Responses

Download PDFPDF
Effects of moderately increased testosterone concentration on physical performance in young women: a double blind, randomised, placebo controlled study
Compose Response

Plain text

  • No HTML tags allowed.
  • Web page addresses and e-mail addresses turn into links automatically.
  • Lines and paragraphs break automatically.
Author Information
First or given name, e.g. 'Peter'.
Your last, or family, name, e.g. 'MacMoody'.
Your email address, e.g. higgs-boson@gmail.com
Your role and/or occupation, e.g. 'Orthopedic Surgeon'.
Your organization or institution (if applicable), e.g. 'Royal Free Hospital'.
Statement of Competing Interests

PLEASE NOTE:

  • Responses are moderated before posting and publication is at the absolute discretion of BMJ, however they are not peer-reviewed
  • Once published, you will not have the right to remove or edit your response. Removal or editing of responses is at BMJ's absolute discretion
  • If patients could recognise themselves, or anyone else could recognise a patient from your description, please obtain the patient's written consent to publication and send them to the editorial office before submitting your response [Patient consent forms]
  • By submitting this response you are agreeing to our full [Response terms and requirements]

Vertical Tabs

Other responses

  • Published on:
    Improvement in performance after exogenous testosterone supplementation does not prove that endogenous testosterone levels are associated with performance.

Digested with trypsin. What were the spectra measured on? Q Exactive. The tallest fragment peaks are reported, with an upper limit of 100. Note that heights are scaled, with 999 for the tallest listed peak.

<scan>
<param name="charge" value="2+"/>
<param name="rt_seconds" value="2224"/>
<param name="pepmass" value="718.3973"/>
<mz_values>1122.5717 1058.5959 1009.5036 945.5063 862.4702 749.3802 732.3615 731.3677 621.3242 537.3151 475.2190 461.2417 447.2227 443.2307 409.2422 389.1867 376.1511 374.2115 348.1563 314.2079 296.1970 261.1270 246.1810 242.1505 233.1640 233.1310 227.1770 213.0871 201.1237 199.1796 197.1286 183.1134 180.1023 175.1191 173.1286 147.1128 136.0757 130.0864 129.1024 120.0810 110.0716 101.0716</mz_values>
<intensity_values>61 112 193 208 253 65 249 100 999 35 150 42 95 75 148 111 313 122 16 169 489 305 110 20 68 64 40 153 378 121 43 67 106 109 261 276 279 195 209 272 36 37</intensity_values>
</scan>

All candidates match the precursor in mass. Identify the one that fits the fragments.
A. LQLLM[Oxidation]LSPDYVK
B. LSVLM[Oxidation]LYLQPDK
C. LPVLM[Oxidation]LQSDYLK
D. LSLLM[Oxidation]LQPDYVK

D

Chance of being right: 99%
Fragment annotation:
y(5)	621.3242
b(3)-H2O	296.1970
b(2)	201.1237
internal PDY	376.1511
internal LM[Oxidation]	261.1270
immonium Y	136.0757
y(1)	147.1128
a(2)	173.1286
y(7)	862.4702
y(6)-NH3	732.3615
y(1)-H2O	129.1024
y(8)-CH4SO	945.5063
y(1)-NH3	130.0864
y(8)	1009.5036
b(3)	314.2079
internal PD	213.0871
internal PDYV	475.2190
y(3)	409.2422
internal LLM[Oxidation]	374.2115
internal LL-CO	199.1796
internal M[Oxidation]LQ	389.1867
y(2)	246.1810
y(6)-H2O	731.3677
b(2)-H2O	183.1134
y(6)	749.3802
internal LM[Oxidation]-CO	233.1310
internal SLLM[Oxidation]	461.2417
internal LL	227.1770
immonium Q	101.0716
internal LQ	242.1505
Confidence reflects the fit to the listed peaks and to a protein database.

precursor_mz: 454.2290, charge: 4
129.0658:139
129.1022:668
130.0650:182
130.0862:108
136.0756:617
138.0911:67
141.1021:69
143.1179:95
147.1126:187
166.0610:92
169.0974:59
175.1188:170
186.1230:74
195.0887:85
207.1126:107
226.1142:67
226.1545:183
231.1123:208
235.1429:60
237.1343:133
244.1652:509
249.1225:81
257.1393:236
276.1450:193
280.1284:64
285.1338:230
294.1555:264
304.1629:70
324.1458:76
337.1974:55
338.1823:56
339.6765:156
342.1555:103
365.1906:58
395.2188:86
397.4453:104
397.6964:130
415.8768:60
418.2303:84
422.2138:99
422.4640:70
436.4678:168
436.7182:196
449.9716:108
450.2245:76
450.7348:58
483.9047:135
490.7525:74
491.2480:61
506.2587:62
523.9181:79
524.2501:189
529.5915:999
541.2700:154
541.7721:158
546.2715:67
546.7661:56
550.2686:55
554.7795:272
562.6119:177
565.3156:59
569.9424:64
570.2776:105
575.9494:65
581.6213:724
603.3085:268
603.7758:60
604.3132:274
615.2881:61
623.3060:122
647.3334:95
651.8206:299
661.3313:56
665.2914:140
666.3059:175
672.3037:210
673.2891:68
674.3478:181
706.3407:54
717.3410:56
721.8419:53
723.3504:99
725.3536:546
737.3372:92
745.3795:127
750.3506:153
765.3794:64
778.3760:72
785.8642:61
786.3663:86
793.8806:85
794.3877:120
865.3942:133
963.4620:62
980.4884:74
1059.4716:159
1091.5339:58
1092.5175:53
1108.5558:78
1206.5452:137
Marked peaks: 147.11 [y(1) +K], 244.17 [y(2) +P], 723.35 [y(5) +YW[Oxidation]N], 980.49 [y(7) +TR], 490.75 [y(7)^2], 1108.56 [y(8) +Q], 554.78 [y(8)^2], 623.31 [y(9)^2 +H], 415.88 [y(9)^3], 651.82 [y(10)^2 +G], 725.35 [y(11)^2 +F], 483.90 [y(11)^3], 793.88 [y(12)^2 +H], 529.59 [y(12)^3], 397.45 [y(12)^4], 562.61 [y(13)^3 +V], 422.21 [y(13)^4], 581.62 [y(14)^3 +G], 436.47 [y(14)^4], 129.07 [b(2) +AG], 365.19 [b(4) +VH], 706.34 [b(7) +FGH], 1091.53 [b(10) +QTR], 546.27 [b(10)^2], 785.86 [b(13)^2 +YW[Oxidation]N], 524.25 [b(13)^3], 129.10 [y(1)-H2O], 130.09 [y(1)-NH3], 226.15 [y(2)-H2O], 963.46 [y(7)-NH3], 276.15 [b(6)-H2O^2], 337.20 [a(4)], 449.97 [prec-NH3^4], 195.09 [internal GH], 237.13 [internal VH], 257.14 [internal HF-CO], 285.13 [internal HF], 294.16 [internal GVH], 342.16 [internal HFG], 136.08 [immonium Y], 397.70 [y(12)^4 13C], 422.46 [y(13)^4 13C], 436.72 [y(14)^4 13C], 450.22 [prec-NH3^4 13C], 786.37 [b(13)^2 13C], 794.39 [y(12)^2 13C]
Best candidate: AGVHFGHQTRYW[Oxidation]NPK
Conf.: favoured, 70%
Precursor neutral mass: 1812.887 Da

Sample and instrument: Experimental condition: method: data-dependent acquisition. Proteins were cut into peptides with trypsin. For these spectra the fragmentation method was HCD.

• Luci Olewinski, Primary Care Sports Medicine Physician University of Tennessee Medical Center, Knoxville

    In their May 2020 article, Effects of moderately increased testosterone concentration on physical performance in young women: a double blind, randomised, placebo controlled study, Hirschberg, Elings Knutsson, Helge, Godhe, Ekblom, Bermon, and Ekblom1 attempt to apply their findings of improvement in individual performance in women given exogenous testosterone to the topic of exclusion from sport of women with higher than average levels of endogenous testosterone. This is not a valid conclusion to make from the study they performed. While this study adds to the body of literature on the effect of exogenous testosterone on performance times and efforts in cisgender women, it is not reasonable or logical to extrapolate these results to the performance times and efforts of women with higher levels of endogenous testosterone. The authors previous work was unable to demonstrate a consistent association between endogenous levels of testosterone and performance2,3. Research on international and Olympic athletes has found wide variation in endogenous testosterone in males and females with no consistent association of endogenous testosterone levels with athletic success2,4,5.
    In the discussion section of this article, that authors state “the physiological effect of testosterone is the same whether the source of testosterone is exogenous or endogenous,” citing their own narrative review as the source for that statement6. The studies they cite in that review to support their st...

    Show More
    Conflict of Interest:
    None declared.